2. I take time to understand my clients’ needs.
  3. I pay attention to detail.
  4. I have a very high client retention rate.
  5. I am 100% reliable.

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Avoid bad English in global communications

Category : Editing

There’s a problem with global business. 

It’s English.

Companies increasingly need to translate corporate communications into English for a global audience.

The problem is making sure nothing gets lost in translation, internally and externally.

Even the best bi-lingual translators make mistakes. And if they don’t understand the business, its employees and its customers, they won’t understand the message, tone and brand consistency required.  This risks alienating the very people you need to engage.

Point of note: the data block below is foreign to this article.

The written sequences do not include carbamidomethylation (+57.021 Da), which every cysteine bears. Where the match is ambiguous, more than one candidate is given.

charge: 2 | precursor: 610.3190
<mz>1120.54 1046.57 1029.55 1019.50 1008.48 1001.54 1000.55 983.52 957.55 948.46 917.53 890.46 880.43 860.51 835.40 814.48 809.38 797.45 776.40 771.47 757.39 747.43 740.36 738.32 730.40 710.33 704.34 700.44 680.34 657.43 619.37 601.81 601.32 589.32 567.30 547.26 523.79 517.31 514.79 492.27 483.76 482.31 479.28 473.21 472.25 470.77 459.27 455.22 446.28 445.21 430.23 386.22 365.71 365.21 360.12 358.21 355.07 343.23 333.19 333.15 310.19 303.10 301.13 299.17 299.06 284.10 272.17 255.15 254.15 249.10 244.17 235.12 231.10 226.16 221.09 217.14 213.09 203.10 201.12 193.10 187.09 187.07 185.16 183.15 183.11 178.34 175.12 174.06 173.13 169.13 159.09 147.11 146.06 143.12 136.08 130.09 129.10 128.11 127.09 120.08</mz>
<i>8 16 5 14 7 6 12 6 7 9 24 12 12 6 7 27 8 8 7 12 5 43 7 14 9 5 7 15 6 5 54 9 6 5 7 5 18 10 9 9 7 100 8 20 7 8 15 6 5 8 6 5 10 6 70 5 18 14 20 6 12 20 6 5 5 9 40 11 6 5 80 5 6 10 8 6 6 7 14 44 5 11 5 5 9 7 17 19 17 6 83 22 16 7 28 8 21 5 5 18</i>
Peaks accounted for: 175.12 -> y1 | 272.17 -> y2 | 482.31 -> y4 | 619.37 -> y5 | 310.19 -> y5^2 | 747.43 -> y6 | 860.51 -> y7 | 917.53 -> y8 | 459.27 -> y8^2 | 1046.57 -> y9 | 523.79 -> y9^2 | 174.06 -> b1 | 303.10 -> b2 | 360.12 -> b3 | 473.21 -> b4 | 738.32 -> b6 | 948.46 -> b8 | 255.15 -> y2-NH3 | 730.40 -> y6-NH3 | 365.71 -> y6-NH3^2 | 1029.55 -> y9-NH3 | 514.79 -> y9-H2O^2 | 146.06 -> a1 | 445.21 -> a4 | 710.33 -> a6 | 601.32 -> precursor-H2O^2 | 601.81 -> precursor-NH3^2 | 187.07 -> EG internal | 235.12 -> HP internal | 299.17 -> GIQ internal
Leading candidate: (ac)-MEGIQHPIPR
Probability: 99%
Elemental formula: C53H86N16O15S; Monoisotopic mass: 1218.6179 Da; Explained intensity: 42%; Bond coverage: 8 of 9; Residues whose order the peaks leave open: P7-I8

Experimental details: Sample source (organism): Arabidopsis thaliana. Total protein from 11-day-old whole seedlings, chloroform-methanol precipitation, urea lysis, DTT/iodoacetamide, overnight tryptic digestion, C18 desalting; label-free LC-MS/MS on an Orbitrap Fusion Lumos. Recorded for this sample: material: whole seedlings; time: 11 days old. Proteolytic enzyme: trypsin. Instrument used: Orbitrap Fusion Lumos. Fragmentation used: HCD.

There are three key factors to consider:

1. The quality of the original text.

2. The quality of the translation

3. The quality of the proofreading.

proofreadingIf corporate communications are written badly in the first place, the translation will be even worse. They key is to keep things simple when the text is originally written. Encourage the writer to use short sentences and break up the copy into small, “bite-size” chunks of information.